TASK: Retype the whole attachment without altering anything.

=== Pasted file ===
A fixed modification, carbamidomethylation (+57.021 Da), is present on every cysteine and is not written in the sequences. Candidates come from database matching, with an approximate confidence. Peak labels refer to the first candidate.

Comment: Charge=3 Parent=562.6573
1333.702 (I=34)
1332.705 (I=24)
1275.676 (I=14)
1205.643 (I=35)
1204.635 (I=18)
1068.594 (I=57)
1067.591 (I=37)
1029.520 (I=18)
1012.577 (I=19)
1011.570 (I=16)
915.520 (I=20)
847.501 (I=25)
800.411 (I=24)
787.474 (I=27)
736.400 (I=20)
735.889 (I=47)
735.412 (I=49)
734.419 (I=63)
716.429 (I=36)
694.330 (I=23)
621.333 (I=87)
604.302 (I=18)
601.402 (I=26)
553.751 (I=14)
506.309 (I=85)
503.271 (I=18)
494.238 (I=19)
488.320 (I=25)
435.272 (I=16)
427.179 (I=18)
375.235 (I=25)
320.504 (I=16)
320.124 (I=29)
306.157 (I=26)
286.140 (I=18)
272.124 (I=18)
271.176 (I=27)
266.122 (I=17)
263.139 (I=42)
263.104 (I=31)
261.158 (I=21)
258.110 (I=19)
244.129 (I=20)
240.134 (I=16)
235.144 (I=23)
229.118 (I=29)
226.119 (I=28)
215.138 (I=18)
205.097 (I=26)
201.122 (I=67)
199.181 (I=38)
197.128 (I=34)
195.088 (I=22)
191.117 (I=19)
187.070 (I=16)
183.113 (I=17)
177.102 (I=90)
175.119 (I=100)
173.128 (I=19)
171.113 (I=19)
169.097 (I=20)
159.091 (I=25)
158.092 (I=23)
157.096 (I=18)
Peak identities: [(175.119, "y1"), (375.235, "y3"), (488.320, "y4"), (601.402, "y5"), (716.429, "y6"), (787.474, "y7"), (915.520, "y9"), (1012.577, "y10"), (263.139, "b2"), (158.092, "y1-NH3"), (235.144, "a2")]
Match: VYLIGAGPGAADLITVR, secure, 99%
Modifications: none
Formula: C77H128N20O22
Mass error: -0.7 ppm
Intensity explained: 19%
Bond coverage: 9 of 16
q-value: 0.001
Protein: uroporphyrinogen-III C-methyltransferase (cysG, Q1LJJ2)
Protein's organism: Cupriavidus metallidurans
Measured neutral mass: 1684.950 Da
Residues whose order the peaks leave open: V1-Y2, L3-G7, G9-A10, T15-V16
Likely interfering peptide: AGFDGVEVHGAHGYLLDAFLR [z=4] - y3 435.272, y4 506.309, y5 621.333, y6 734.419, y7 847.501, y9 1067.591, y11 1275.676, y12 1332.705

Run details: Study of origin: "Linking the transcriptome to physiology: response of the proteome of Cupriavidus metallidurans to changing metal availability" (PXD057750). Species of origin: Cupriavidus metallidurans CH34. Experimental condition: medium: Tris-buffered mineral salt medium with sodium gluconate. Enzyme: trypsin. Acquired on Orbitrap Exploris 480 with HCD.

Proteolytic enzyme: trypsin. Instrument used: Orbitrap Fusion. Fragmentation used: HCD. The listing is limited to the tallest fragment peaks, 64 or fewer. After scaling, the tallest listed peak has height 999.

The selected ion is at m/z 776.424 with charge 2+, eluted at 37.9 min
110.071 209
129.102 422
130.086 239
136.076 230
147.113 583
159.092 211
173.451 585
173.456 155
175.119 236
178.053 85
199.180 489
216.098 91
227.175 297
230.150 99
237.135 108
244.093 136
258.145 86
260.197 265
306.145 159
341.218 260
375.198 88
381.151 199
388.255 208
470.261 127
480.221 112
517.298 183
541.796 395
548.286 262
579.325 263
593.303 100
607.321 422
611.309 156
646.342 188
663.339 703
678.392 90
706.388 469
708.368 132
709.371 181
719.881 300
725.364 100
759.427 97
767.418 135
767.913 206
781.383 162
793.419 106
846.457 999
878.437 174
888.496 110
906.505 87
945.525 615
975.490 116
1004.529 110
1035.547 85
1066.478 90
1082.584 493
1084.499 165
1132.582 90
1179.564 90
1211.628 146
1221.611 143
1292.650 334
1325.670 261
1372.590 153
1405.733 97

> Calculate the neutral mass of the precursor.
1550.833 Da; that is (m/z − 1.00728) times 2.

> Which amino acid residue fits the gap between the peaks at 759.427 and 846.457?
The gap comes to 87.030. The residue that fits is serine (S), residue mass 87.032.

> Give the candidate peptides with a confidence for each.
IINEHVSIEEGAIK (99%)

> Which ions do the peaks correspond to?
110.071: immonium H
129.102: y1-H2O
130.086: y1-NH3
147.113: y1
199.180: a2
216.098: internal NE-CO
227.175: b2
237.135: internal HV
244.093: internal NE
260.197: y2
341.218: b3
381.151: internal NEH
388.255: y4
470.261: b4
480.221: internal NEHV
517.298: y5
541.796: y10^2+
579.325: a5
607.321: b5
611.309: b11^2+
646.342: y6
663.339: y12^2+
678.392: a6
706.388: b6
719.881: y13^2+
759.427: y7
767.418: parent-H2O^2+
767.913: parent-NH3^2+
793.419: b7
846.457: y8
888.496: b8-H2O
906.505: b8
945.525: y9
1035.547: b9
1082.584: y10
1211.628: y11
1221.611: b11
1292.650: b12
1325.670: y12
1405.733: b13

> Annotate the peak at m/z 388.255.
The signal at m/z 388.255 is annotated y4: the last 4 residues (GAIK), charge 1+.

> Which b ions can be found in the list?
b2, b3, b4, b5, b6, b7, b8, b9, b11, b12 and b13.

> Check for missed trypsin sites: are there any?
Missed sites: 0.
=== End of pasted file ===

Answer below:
A fixed modification, carbamidomethylation (+57.021 Da), is present on every cysteine and is not written in the sequences. Candidates come from database matching, with an approximate confidence. Peak labels refer to the first candidate.

Comment: Charge=3 Parent=562.6573
1333.702 (I=34)
1332.705 (I=24)
1275.676 (I=14)
1205.643 (I=35)
1204.635 (I=18)
1068.594 (I=57)
1067.591 (I=37)
1029.520 (I=18)
1012.577 (I=19)
1011.570 (I=16)
915.520 (I=20)
847.501 (I=25)
800.411 (I=24)
787.474 (I=27)
736.400 (I=20)
735.889 (I=47)
735.412 (I=49)
734.419 (I=63)
716.429 (I=36)
694.330 (I=23)
621.333 (I=87)
604.302 (I=18)
601.402 (I=26)
553.751 (I=14)
506.309 (I=85)
503.271 (I=18)
494.238 (I=19)
488.320 (I=25)
435.272 (I=16)
427.179 (I=18)
375.235 (I=25)
320.504 (I=16)
320.124 (I=29)
306.157 (I=26)
286.140 (I=18)
272.124 (I=18)
271.176 (I=27)
266.122 (I=17)
263.139 (I=42)
263.104 (I=31)
261.158 (I=21)
258.110 (I=19)
244.129 (I=20)
240.134 (I=16)
235.144 (I=23)
229.118 (I=29)
226.119 (I=28)
215.138 (I=18)
205.097 (I=26)
201.122 (I=67)
199.181 (I=38)
197.128 (I=34)
195.088 (I=22)
191.117 (I=19)
187.070 (I=16)
183.113 (I=17)
177.102 (I=90)
175.119 (I=100)
173.128 (I=19)
171.113 (I=19)
169.097 (I=20)
159.091 (I=25)
158.092 (I=23)
157.096 (I=18)
Peak identities: [(175.119, "y1"), (375.235, "y3"), (488.320, "y4"), (601.402, "y5"), (716.429, "y6"), (787.474, "y7"), (915.520, "y9"), (1012.577, "y10"), (263.139, "b2"), (158.092, "y1-NH3"), (235.144, "a2")]
Match: VYLIGAGPGAADLITVR, secure, 99%
Modifications: none
Formula: C77H128N20O22
Mass error: -0.7 ppm
Intensity explained: 19%
Bond coverage: 9 of 16
q-value: 0.001
Protein: uroporphyrinogen-III C-methyltransferase (cysG, Q1LJJ2)
Protein's organism: Cupriavidus metallidurans
Measured neutral mass: 1684.950 Da
Residues whose order the peaks leave open: V1-Y2, L3-G7, G9-A10, T15-V16
Likely interfering peptide: AGFDGVEVHGAHGYLLDAFLR [z=4] - y3 435.272, y4 506.309, y5 621.333, y6 734.419, y7 847.501, y9 1067.591, y11 1275.676, y12 1332.705

Run details: Study of origin: "Linking the transcriptome to physiology: response of the proteome of Cupriavidus metallidurans to changing metal availability" (PXD057750). Species of origin: Cupriavidus metallidurans CH34. Experimental condition: medium: Tris-buffered mineral salt medium with sodium gluconate. Enzyme: trypsin. Acquired on Orbitrap Exploris 480 with HCD.

Proteolytic enzyme: trypsin. Instrument used: Orbitrap Fusion. Fragmentation used: HCD. The listing is limited to the tallest fragment peaks, 64 or fewer. After scaling, the tallest listed peak has height 999.

The selected ion is at m/z 776.424 with charge 2+, eluted at 37.9 min
110.071 209
129.102 422
130.086 239
136.076 230
147.113 583
159.092 211
173.451 585
173.456 155
175.119 236
178.053 85
199.180 489
216.098 91
227.175 297
230.150 99
237.135 108
244.093 136
258.145 86
260.197 265
306.145 159
341.218 260
375.198 88
381.151 199
388.255 208
470.261 127
480.221 112
517.298 183
541.796 395
548.286 262
579.325 263
593.303 100
607.321 422
611.309 156
646.342 188
663.339 703
678.392 90
706.388 469
708.368 132
709.371 181
719.881 300
725.364 100
759.427 97
767.418 135
767.913 206
781.383 162
793.419 106
846.457 999
878.437 174
888.496 110
906.505 87
945.525 615
975.490 116
1004.529 110
1035.547 85
1066.478 90
1082.584 493
1084.499 165
1132.582 90
1179.564 90
1211.628 146
1221.611 143
1292.650 334
1325.670 261
1372.590 153
1405.733 97

> Calculate the neutral mass of the precursor.
1550.833 Da; that is (m/z − 1.00728) times 2.

> Which amino acid residue fits the gap between the peaks at 759.427 and 846.457?
The gap comes to 87.030. The residue that fits is serine (S), residue mass 87.032.

> Give the candidate peptides with a confidence for each.
IINEHVSIEEGAIK (99%)

> Which ions do the peaks correspond to?
110.071: immonium H
129.102: y1-H2O
130.086: y1-NH3
147.113: y1
199.180: a2
216.098: internal NE-CO
227.175: b2
237.135: internal HV
244.093: internal NE
260.197: y2
341.218: b3
381.151: internal NEH
388.255: y4
470.261: b4
480.221: internal NEHV
517.298: y5
541.796: y10^2+
579.325: a5
607.321: b5
611.309: b11^2+
646.342: y6
663.339: y12^2+
678.392: a6
706.388: b6
719.881: y13^2+
759.427: y7
767.418: parent-H2O^2+
767.913: parent-NH3^2+
793.419: b7
846.457: y8
888.496: b8-H2O
906.505: b8
945.525: y9
1035.547: b9
1082.584: y10
1211.628: y11
1221.611: b11
1292.650: b12
1325.670: y12
1405.733: b13

> Annotate the peak at m/z 388.255.
The signal at m/z 388.255 is annotated y4: the last 4 residues (GAIK), charge 1+.

> Which b ions can be found in the list?
b2, b3, b4, b5, b6, b7, b8, b9, b11, b12 and b13.

> Check for missed trypsin sites: are there any?
Missed sites: 0.